8. Good advice, Richard. Over my many decades I have discovered that bigger is not always better. And as Graham Byrnes said to me, with a wicked grin, "The smaller the boat the bigger the adventure!"
  9. ThankS All. If the CS-17 sports masts or 19'6" and 18'10.5" then I'm good to go on either boat. So the CS-15 uses one less sheet of 6mm and 9mm than the CS-17, a modest increase in material cost. Decisions . . . decisions . . .
  10. I like the CS-20 but it would be a bit large for my available shop area, so a CS-15 or CS-17 is my build list. RE: the CS-15, how many sheets of ply at what thickness are required to build it? The B&B website states the ply list for the CS-17, but not the CS-15. Masts: I've browsed the forum and discovered a variety of mast length stated. Once again I now my shop & talent limitations for rolling up a birdsmouth spar, so just how long are masts for the CS-15 and CS-17?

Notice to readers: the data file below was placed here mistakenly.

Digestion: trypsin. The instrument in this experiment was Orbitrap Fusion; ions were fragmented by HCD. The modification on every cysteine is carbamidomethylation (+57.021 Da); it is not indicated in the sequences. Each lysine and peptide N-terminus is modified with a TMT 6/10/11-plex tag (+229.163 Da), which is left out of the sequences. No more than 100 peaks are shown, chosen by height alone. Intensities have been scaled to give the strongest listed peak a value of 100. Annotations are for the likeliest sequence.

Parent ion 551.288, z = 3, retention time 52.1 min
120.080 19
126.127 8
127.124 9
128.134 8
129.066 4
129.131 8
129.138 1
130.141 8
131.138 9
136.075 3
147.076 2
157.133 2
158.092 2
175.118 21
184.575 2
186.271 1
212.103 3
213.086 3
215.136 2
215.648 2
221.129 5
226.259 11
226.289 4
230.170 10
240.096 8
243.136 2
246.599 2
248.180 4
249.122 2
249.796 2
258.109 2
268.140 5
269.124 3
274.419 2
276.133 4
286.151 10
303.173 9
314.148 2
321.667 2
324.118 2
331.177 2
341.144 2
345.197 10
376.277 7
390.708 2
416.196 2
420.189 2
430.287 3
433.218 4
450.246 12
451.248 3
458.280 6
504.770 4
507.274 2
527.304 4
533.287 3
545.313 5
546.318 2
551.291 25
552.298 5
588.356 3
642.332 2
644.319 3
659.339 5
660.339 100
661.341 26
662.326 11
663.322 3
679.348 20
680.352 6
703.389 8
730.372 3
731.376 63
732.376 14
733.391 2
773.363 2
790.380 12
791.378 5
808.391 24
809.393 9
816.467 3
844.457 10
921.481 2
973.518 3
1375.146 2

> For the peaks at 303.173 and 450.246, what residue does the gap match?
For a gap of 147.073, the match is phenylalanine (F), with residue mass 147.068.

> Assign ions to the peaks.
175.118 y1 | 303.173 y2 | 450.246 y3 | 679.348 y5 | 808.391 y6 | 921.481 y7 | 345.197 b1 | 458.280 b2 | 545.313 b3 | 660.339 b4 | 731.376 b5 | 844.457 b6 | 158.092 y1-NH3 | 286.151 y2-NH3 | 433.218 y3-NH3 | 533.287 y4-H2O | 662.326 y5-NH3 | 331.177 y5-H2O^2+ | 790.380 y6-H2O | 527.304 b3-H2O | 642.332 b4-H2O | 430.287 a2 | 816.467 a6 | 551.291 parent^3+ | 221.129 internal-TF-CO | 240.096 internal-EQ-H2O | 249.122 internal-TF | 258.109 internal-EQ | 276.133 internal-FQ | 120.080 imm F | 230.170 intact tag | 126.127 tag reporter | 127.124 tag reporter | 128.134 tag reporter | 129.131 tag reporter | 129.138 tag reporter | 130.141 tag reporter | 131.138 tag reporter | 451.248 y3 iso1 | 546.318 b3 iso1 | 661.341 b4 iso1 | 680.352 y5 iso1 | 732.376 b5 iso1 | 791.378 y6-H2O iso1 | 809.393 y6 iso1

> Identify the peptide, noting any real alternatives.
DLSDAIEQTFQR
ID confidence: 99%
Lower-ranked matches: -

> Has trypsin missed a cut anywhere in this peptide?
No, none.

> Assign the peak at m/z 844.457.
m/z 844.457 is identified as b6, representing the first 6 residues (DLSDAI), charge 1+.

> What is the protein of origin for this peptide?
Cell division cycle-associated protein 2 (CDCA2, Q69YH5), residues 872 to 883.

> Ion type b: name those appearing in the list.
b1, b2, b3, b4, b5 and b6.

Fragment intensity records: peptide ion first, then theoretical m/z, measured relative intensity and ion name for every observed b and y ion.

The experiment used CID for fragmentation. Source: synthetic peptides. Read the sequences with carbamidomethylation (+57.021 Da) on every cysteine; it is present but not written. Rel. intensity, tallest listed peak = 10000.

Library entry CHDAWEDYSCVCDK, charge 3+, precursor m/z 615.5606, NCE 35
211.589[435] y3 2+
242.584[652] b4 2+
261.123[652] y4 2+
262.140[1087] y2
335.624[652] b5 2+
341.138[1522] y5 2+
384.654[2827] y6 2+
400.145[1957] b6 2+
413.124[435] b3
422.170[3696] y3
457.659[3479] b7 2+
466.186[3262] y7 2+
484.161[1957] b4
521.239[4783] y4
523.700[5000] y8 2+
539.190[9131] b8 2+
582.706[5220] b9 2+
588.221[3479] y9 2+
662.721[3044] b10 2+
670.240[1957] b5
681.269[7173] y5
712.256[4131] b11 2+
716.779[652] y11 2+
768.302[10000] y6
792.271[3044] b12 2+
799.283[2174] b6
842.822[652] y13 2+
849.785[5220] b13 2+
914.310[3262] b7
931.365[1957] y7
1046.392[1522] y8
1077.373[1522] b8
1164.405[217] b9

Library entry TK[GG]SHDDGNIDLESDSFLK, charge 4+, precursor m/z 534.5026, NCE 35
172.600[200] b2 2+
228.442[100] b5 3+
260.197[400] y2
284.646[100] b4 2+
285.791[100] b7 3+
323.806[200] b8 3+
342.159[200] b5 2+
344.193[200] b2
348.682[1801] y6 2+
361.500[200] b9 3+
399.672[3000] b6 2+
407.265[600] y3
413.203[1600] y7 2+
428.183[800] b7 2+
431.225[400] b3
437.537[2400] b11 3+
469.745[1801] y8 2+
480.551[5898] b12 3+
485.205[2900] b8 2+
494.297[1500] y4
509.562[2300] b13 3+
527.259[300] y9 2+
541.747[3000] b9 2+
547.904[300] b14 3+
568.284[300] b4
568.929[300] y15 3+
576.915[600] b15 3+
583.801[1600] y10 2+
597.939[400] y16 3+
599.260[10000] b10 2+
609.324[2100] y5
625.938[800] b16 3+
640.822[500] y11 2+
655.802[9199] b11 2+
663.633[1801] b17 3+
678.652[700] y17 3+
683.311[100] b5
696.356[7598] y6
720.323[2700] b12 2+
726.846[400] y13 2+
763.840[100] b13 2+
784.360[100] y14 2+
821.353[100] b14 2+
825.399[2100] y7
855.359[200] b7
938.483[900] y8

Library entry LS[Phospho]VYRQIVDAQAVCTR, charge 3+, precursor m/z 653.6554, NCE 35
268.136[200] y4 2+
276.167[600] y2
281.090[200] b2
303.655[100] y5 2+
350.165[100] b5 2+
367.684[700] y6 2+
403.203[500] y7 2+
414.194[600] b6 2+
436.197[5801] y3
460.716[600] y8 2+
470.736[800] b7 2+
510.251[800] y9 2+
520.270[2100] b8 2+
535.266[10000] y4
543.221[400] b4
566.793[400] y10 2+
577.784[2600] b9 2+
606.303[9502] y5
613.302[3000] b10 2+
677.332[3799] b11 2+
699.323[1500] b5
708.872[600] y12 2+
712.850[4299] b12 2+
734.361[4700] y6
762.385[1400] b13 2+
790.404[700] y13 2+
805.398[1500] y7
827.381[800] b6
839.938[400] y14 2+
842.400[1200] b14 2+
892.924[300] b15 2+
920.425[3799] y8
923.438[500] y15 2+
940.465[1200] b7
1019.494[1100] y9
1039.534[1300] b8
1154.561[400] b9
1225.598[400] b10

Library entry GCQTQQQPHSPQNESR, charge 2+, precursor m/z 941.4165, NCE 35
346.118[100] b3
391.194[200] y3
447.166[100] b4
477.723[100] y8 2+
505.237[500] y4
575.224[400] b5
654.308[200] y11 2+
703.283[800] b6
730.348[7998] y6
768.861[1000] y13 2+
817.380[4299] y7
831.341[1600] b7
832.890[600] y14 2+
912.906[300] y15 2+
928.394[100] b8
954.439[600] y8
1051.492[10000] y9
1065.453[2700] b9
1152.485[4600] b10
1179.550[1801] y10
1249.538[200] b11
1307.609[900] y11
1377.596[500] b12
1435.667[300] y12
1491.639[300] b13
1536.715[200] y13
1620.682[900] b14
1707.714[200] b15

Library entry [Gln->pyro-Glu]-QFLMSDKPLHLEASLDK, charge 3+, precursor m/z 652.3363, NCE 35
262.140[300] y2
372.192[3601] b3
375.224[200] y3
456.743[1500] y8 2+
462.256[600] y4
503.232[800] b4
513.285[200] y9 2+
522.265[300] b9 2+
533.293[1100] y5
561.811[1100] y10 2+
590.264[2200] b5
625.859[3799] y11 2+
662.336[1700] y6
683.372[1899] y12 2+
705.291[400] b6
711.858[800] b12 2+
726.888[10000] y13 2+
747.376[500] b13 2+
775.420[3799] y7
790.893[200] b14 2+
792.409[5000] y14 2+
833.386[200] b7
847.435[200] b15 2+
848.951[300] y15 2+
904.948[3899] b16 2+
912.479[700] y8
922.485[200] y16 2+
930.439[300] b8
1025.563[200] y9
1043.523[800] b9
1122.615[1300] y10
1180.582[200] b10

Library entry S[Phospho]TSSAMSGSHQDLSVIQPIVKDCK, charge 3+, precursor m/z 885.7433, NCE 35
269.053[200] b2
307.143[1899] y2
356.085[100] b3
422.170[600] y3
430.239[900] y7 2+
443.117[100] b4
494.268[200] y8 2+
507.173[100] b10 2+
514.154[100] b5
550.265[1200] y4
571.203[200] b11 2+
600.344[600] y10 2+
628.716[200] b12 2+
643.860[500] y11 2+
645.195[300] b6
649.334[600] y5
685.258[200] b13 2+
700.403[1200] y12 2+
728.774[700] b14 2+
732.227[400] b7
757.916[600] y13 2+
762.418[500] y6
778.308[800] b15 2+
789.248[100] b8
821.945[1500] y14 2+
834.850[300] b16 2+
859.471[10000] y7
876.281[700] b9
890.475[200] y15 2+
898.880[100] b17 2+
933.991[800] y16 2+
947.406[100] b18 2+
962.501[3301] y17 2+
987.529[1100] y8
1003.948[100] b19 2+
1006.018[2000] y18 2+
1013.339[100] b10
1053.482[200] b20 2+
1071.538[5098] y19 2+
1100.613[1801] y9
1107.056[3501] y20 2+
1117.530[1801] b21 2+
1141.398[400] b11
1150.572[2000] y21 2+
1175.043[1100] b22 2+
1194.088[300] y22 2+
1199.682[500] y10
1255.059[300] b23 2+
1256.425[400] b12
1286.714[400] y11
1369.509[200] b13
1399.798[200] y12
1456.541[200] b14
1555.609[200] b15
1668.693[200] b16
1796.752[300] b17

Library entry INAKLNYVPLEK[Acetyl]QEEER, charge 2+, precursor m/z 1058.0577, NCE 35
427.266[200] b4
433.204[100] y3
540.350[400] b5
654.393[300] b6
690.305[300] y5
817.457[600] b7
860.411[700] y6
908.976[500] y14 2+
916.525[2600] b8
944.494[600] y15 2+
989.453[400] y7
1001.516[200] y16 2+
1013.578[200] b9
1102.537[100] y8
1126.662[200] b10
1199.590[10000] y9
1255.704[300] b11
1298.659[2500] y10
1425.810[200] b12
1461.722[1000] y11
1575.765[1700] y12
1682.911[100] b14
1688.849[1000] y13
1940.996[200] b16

11. This is true = drain holes. 1/4" is a nice size. I plan to bung the holes while sailing since the Beach Cat pilot is a novice and I fully expect multiple capsizes before she figure s it all out.
  12. ditto previous posts - BS1088 is the way to go. The CS-17 is a beautiful boat and you will want to keep it and use it. The handful of extra $$$ spent on BS1088 is worth it. When I was building stock outboard racing hydroplanes - useful lifetime before racing abuse or design improvements rendered them obsolete about three years - I used BS1088 plywood. Nice wood to work with - no ugly surprises when cutting it to shape.